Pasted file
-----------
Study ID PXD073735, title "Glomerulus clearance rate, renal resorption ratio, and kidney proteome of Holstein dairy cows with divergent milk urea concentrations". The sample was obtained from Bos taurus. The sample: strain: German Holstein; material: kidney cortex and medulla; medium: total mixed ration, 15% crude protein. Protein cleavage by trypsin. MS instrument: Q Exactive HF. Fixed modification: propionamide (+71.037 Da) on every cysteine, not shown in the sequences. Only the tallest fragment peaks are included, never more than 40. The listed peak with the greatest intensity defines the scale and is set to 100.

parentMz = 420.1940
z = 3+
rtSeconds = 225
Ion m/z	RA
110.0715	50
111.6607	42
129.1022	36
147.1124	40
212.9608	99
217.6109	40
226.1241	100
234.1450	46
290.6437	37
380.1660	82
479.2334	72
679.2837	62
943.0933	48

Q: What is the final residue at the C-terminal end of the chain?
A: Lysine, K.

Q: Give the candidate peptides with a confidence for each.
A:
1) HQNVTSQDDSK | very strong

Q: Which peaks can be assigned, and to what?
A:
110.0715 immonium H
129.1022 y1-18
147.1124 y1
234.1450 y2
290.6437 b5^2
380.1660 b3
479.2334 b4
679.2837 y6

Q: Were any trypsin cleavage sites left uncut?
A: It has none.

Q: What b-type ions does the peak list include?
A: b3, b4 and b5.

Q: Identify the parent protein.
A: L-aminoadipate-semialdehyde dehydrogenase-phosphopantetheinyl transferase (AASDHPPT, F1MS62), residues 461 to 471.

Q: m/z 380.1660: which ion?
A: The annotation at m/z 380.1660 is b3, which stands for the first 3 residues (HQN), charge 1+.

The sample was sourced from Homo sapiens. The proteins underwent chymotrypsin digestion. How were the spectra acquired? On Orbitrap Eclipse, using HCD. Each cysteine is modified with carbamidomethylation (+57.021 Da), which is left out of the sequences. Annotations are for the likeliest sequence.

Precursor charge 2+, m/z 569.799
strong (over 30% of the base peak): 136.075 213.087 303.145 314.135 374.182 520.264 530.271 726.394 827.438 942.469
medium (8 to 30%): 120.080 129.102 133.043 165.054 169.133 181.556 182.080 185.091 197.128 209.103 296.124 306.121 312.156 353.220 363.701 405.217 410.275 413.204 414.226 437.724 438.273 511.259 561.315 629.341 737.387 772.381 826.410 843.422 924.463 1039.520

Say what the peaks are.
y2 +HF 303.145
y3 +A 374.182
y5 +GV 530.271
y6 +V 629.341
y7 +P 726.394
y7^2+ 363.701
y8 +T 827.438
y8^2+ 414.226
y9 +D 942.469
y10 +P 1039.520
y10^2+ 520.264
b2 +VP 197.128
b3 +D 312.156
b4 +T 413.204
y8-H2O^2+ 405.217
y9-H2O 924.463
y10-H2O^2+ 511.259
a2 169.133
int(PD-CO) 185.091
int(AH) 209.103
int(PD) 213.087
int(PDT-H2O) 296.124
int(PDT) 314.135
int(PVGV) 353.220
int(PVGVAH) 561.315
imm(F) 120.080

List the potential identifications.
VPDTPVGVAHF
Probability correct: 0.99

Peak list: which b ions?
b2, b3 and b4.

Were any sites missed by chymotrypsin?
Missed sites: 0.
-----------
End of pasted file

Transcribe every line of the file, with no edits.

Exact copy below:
Study ID PXD073735, title "Glomerulus clearance rate, renal resorption ratio, and kidney proteome of Holstein dairy cows with divergent milk urea concentrations". The sample was obtained from Bos taurus. The sample: strain: German Holstein; material: kidney cortex and medulla; medium: total mixed ration, 15% crude protein. Protein cleavage by trypsin. MS instrument: Q Exactive HF. Fixed modification: propionamide (+71.037 Da) on every cysteine, not shown in the sequences. Only the tallest fragment peaks are included, never more than 40. The listed peak with the greatest intensity defines the scale and is set to 100.

parentMz = 420.1940
z = 3+
rtSeconds = 225
Ion m/z	RA
110.0715	50
111.6607	42
129.1022	36
147.1124	40
212.9608	99
217.6109	40
226.1241	100
234.1450	46
290.6437	37
380.1660	82
479.2334	72
679.2837	62
943.0933	48

Q: What is the final residue at the C-terminal end of the chain?
A: Lysine, K.

Q: Give the candidate peptides with a confidence for each.
A:
1) HQNVTSQDDSK | very strong

Q: Which peaks can be assigned, and to what?
A:
110.0715 immonium H
129.1022 y1-18
147.1124 y1
234.1450 y2
290.6437 b5^2
380.1660 b3
479.2334 b4
679.2837 y6

Q: Were any trypsin cleavage sites left uncut?
A: It has none.

Q: What b-type ions does the peak list include?
A: b3, b4 and b5.

Q: Identify the parent protein.
A: L-aminoadipate-semialdehyde dehydrogenase-phosphopantetheinyl transferase (AASDHPPT, F1MS62), residues 461 to 471.

Q: m/z 380.1660: which ion?
A: The annotation at m/z 380.1660 is b3, which stands for the first 3 residues (HQN), charge 1+.

The sample was sourced from Homo sapiens. The proteins underwent chymotrypsin digestion. How were the spectra acquired? On Orbitrap Eclipse, using HCD. Each cysteine is modified with carbamidomethylation (+57.021 Da), which is left out of the sequences. Annotations are for the likeliest sequence.

Precursor charge 2+, m/z 569.799
strong (over 30% of the base peak): 136.075 213.087 303.145 314.135 374.182 520.264 530.271 726.394 827.438 942.469
medium (8 to 30%): 120.080 129.102 133.043 165.054 169.133 181.556 182.080 185.091 197.128 209.103 296.124 306.121 312.156 353.220 363.701 405.217 410.275 413.204 414.226 437.724 438.273 511.259 561.315 629.341 737.387 772.381 826.410 843.422 924.463 1039.520

Say what the peaks are.
y2 +HF 303.145
y3 +A 374.182
y5 +GV 530.271
y6 +V 629.341
y7 +P 726.394
y7^2+ 363.701
y8 +T 827.438
y8^2+ 414.226
y9 +D 942.469
y10 +P 1039.520
y10^2+ 520.264
b2 +VP 197.128
b3 +D 312.156
b4 +T 413.204
y8-H2O^2+ 405.217
y9-H2O 924.463
y10-H2O^2+ 511.259
a2 169.133
int(PD-CO) 185.091
int(AH) 209.103
int(PD) 213.087
int(PDT-H2O) 296.124
int(PDT) 314.135
int(PVGV) 353.220
int(PVGVAH) 561.315
imm(F) 120.080

List the potential identifications.
VPDTPVGVAHF
Probability correct: 0.99

Peak list: which b ions?
b2, b3 and b4.

Were any sites missed by chymotrypsin?
Missed sites: 0.